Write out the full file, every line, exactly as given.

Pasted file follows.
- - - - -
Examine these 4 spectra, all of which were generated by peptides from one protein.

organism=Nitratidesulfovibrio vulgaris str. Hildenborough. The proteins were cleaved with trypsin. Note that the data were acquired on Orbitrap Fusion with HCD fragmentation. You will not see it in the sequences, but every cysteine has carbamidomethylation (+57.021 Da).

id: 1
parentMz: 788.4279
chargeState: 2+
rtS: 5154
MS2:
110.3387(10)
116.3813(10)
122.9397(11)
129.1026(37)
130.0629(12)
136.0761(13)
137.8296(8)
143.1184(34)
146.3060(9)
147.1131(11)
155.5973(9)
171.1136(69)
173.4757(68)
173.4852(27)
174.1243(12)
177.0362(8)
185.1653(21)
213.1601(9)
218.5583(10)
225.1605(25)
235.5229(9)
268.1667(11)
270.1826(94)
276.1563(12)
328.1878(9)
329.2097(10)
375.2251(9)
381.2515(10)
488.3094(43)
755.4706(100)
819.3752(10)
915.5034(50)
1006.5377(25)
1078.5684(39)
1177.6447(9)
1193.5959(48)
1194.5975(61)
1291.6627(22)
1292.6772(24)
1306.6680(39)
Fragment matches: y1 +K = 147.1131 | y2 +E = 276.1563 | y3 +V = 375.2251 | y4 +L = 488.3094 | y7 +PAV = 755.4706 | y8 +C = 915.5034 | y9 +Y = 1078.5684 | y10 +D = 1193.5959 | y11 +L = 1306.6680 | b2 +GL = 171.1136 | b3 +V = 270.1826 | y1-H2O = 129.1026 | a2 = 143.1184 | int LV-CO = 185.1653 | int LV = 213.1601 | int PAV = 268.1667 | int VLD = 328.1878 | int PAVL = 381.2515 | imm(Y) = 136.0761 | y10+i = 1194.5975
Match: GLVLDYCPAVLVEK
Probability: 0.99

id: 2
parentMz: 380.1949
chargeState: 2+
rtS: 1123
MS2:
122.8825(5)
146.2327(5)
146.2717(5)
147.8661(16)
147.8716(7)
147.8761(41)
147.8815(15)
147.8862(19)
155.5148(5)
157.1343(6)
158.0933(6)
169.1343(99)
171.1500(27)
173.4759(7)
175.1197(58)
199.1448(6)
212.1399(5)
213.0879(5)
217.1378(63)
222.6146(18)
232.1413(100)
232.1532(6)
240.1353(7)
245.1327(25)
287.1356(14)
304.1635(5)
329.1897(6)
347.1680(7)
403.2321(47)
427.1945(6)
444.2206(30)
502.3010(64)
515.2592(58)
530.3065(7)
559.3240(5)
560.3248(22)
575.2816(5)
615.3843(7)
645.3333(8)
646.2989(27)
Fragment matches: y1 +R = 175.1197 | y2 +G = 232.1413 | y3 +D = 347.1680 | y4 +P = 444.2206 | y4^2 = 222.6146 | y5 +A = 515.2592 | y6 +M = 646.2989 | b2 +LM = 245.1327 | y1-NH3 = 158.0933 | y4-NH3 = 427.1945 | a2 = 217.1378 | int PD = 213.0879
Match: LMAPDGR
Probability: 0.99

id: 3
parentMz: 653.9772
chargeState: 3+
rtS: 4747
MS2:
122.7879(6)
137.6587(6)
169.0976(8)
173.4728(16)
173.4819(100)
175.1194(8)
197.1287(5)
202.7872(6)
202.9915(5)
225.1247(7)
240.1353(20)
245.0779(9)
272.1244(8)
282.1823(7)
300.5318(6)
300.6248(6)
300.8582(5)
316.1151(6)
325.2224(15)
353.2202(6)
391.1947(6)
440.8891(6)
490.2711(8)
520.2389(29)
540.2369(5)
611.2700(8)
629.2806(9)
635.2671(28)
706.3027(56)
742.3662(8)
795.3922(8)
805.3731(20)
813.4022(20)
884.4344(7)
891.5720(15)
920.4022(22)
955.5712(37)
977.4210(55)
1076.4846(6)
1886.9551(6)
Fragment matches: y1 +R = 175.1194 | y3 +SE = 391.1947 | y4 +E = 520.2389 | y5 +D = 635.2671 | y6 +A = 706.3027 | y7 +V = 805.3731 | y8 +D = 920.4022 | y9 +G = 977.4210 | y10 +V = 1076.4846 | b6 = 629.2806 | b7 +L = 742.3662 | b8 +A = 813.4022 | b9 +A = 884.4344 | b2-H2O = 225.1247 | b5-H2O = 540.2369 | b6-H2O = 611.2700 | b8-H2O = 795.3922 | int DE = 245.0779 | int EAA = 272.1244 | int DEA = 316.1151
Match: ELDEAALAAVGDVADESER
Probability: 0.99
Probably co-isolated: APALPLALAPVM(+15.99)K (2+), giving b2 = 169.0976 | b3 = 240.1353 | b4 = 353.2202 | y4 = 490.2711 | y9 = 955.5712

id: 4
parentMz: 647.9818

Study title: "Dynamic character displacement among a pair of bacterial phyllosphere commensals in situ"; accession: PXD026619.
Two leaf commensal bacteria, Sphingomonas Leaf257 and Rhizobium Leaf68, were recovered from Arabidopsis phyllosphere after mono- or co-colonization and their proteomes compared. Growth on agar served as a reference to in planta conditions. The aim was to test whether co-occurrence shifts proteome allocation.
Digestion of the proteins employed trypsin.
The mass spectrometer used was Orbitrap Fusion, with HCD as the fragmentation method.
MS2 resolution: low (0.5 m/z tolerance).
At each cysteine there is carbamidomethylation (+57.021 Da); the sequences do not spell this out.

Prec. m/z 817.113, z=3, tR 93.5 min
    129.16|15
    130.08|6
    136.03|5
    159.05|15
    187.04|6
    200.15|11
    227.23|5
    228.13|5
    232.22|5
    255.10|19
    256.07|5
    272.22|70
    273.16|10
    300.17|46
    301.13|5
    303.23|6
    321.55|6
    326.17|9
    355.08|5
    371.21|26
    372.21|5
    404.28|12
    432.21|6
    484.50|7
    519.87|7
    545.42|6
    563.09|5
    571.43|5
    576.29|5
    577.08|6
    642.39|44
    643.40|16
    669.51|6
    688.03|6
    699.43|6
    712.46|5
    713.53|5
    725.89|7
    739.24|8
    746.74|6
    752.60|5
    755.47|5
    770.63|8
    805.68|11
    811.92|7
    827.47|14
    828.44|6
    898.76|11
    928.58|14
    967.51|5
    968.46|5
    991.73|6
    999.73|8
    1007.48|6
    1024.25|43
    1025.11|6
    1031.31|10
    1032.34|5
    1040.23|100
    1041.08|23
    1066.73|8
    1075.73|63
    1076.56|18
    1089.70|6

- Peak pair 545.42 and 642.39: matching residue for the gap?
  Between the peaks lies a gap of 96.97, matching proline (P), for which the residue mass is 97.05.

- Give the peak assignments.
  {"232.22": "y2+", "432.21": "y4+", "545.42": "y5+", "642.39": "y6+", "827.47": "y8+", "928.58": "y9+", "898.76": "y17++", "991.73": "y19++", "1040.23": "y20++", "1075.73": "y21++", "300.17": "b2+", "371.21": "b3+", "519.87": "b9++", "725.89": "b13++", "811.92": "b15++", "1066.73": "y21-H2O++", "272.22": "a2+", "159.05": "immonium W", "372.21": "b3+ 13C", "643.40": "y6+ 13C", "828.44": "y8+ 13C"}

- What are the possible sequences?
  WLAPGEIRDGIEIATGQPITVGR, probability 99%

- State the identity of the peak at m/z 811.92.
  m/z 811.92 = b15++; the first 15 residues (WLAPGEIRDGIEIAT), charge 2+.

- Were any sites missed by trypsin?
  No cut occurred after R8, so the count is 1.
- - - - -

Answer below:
Examine these 4 spectra, all of which were generated by peptides from one protein.

organism=Nitratidesulfovibrio vulgaris str. Hildenborough. The proteins were cleaved with trypsin. Note that the data were acquired on Orbitrap Fusion with HCD fragmentation. You will not see it in the sequences, but every cysteine has carbamidomethylation (+57.021 Da).

id: 1
parentMz: 788.4279
chargeState: 2+
rtS: 5154
MS2:
110.3387(10)
116.3813(10)
122.9397(11)
129.1026(37)
130.0629(12)
136.0761(13)
137.8296(8)
143.1184(34)
146.3060(9)
147.1131(11)
155.5973(9)
171.1136(69)
173.4757(68)
173.4852(27)
174.1243(12)
177.0362(8)
185.1653(21)
213.1601(9)
218.5583(10)
225.1605(25)
235.5229(9)
268.1667(11)
270.1826(94)
276.1563(12)
328.1878(9)
329.2097(10)
375.2251(9)
381.2515(10)
488.3094(43)
755.4706(100)
819.3752(10)
915.5034(50)
1006.5377(25)
1078.5684(39)
1177.6447(9)
1193.5959(48)
1194.5975(61)
1291.6627(22)
1292.6772(24)
1306.6680(39)
Fragment matches: y1 +K = 147.1131 | y2 +E = 276.1563 | y3 +V = 375.2251 | y4 +L = 488.3094 | y7 +PAV = 755.4706 | y8 +C = 915.5034 | y9 +Y = 1078.5684 | y10 +D = 1193.5959 | y11 +L = 1306.6680 | b2 +GL = 171.1136 | b3 +V = 270.1826 | y1-H2O = 129.1026 | a2 = 143.1184 | int LV-CO = 185.1653 | int LV = 213.1601 | int PAV = 268.1667 | int VLD = 328.1878 | int PAVL = 381.2515 | imm(Y) = 136.0761 | y10+i = 1194.5975
Match: GLVLDYCPAVLVEK
Probability: 0.99

id: 2
parentMz: 380.1949
chargeState: 2+
rtS: 1123
MS2:
122.8825(5)
146.2327(5)
146.2717(5)
147.8661(16)
147.8716(7)
147.8761(41)
147.8815(15)
147.8862(19)
155.5148(5)
157.1343(6)
158.0933(6)
169.1343(99)
171.1500(27)
173.4759(7)
175.1197(58)
199.1448(6)
212.1399(5)
213.0879(5)
217.1378(63)
222.6146(18)
232.1413(100)
232.1532(6)
240.1353(7)
245.1327(25)
287.1356(14)
304.1635(5)
329.1897(6)
347.1680(7)
403.2321(47)
427.1945(6)
444.2206(30)
502.3010(64)
515.2592(58)
530.3065(7)
559.3240(5)
560.3248(22)
575.2816(5)
615.3843(7)
645.3333(8)
646.2989(27)
Fragment matches: y1 +R = 175.1197 | y2 +G = 232.1413 | y3 +D = 347.1680 | y4 +P = 444.2206 | y4^2 = 222.6146 | y5 +A = 515.2592 | y6 +M = 646.2989 | b2 +LM = 245.1327 | y1-NH3 = 158.0933 | y4-NH3 = 427.1945 | a2 = 217.1378 | int PD = 213.0879
Match: LMAPDGR
Probability: 0.99

id: 3
parentMz: 653.9772
chargeState: 3+
rtS: 4747
MS2:
122.7879(6)
137.6587(6)
169.0976(8)
173.4728(16)
173.4819(100)
175.1194(8)
197.1287(5)
202.7872(6)
202.9915(5)
225.1247(7)
240.1353(20)
245.0779(9)
272.1244(8)
282.1823(7)
300.5318(6)
300.6248(6)
300.8582(5)
316.1151(6)
325.2224(15)
353.2202(6)
391.1947(6)
440.8891(6)
490.2711(8)
520.2389(29)
540.2369(5)
611.2700(8)
629.2806(9)
635.2671(28)
706.3027(56)
742.3662(8)
795.3922(8)
805.3731(20)
813.4022(20)
884.4344(7)
891.5720(15)
920.4022(22)
955.5712(37)
977.4210(55)
1076.4846(6)
1886.9551(6)
Fragment matches: y1 +R = 175.1194 | y3 +SE = 391.1947 | y4 +E = 520.2389 | y5 +D = 635.2671 | y6 +A = 706.3027 | y7 +V = 805.3731 | y8 +D = 920.4022 | y9 +G = 977.4210 | y10 +V = 1076.4846 | b6 = 629.2806 | b7 +L = 742.3662 | b8 +A = 813.4022 | b9 +A = 884.4344 | b2-H2O = 225.1247 | b5-H2O = 540.2369 | b6-H2O = 611.2700 | b8-H2O = 795.3922 | int DE = 245.0779 | int EAA = 272.1244 | int DEA = 316.1151
Match: ELDEAALAAVGDVADESER
Probability: 0.99
Probably co-isolated: APALPLALAPVM(+15.99)K (2+), giving b2 = 169.0976 | b3 = 240.1353 | b4 = 353.2202 | y4 = 490.2711 | y9 = 955.5712

id: 4
parentMz: 647.9818

Study title: "Dynamic character displacement among a pair of bacterial phyllosphere commensals in situ"; accession: PXD026619.
Two leaf commensal bacteria, Sphingomonas Leaf257 and Rhizobium Leaf68, were recovered from Arabidopsis phyllosphere after mono- or co-colonization and their proteomes compared. Growth on agar served as a reference to in planta conditions. The aim was to test whether co-occurrence shifts proteome allocation.
Digestion of the proteins employed trypsin.
The mass spectrometer used was Orbitrap Fusion, with HCD as the fragmentation method.
MS2 resolution: low (0.5 m/z tolerance).
At each cysteine there is carbamidomethylation (+57.021 Da); the sequences do not spell this out.

Prec. m/z 817.113, z=3, tR 93.5 min
    129.16|15
    130.08|6
    136.03|5
    159.05|15
    187.04|6
    200.15|11
    227.23|5
    228.13|5
    232.22|5
    255.10|19
    256.07|5
    272.22|70
    273.16|10
    300.17|46
    301.13|5
    303.23|6
    321.55|6
    326.17|9
    355.08|5
    371.21|26
    372.21|5
    404.28|12
    432.21|6
    484.50|7
    519.87|7
    545.42|6
    563.09|5
    571.43|5
    576.29|5
    577.08|6
    642.39|44
    643.40|16
    669.51|6
    688.03|6
    699.43|6
    712.46|5
    713.53|5
    725.89|7
    739.24|8
    746.74|6
    752.60|5
    755.47|5
    770.63|8
    805.68|11
    811.92|7
    827.47|14
    828.44|6
    898.76|11
    928.58|14
    967.51|5
    968.46|5
    991.73|6
    999.73|8
    1007.48|6
    1024.25|43
    1025.11|6
    1031.31|10
    1032.34|5
    1040.23|100
    1041.08|23
    1066.73|8
    1075.73|63
    1076.56|18
    1089.70|6

- Peak pair 545.42 and 642.39: matching residue for the gap?
  Between the peaks lies a gap of 96.97, matching proline (P), for which the residue mass is 97.05.

- Give the peak assignments.
  {"232.22": "y2+", "432.21": "y4+", "545.42": "y5+", "642.39": "y6+", "827.47": "y8+", "928.58": "y9+", "898.76": "y17++", "991.73": "y19++", "1040.23": "y20++", "1075.73": "y21++", "300.17": "b2+", "371.21": "b3+", "519.87": "b9++", "725.89": "b13++", "811.92": "b15++", "1066.73": "y21-H2O++", "272.22": "a2+", "159.05": "immonium W", "372.21": "b3+ 13C", "643.40": "y6+ 13C", "828.44": "y8+ 13C"}

- What are the possible sequences?
  WLAPGEIRDGIEIATGQPITVGR, probability 99%

- State the identity of the peak at m/z 811.92.
  m/z 811.92 = b15++; the first 15 residues (WLAPGEIRDGIEIAT), charge 2+.

- Were any sites missed by trypsin?
  No cut occurred after R8, so the count is 1.